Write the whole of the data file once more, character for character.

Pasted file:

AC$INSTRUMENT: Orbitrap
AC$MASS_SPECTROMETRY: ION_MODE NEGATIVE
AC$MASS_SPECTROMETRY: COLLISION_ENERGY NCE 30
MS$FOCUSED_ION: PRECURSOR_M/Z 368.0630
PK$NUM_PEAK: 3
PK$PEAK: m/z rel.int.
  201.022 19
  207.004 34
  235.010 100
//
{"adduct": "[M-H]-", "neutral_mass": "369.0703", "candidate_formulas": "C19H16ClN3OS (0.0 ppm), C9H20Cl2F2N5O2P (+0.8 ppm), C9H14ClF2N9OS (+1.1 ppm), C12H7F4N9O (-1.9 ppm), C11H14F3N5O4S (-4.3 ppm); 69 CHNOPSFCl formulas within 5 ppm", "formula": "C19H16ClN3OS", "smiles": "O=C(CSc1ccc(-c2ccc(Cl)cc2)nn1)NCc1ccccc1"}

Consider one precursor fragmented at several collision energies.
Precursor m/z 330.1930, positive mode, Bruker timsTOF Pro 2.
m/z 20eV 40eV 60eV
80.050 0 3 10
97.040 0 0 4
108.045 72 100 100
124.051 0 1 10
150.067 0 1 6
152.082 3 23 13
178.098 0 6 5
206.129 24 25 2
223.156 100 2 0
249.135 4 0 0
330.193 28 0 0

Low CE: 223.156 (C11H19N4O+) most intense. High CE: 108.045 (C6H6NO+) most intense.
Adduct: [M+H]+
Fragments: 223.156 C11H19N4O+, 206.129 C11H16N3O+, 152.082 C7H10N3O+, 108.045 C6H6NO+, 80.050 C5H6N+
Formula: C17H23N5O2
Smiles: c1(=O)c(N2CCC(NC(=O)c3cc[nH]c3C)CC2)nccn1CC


AC$INSTRUMENT: Orbitrap
AC$MASS_SPECTROMETRY: ION_MODE NEGATIVE
AC$MASS_SPECTROMETRY: COLLISION_ENERGY NCE 30
MS$FOCUSED_ION: PRECURSOR_M/Z 368.0630
PK$NUM_PEAK: 3
PK$PEAK: m/z rel.int.
  201.022 19
  207.004 34
  235.010 100
//
{"adduct": "[M-H]-", "neutral_mass": "369.0703", "candidate_formulas": "C19H16ClN3OS (0.0 ppm), C9H20Cl2F2N5O2P (+0.8 ppm), C9H14ClF2N9OS (+1.1 ppm), C12H7F4N9O (-1.9 ppm), C11H14F3N5O4S (-4.3 ppm); 69 CHNOPSFCl formulas within 5 ppm", "formula": "C19H16ClN3OS", "smiles": "O=C(CSc1ccc(-c2ccc(Cl)cc2)nn1)NCc1ccccc1"}

Consider one precursor fragmented at several collision energies.
Precursor m/z 330.1930, positive mode, Bruker timsTOF Pro 2.
m/z 20eV 40eV 60eV
80.050 0 3 10
97.040 0 0 4
108.045 72 100 100
124.051 0 1 10
150.067 0 1 6
152.082 3 23 13
178.098 0 6 5
206.129 24 25 2
223.156 100 2 0
249.135 4 0 0
330.193 28 0 0

Low CE: 223.156 (C11H19N4O+) most intense. High CE: 108.045 (C6H6NO+) most intense.
Adduct: [M+H]+
Fragments: 223.156 C11H19N4O+, 206.129 C11H16N3O+, 152.082 C7H10N3O+, 108.045 C6H6NO+, 80.050 C5H6N+
Formula: C17H23N5O2
Smiles: c1(=O)c(N2CCC(NC(=O)c3cc[nH]c3C)CC2)nccn1CC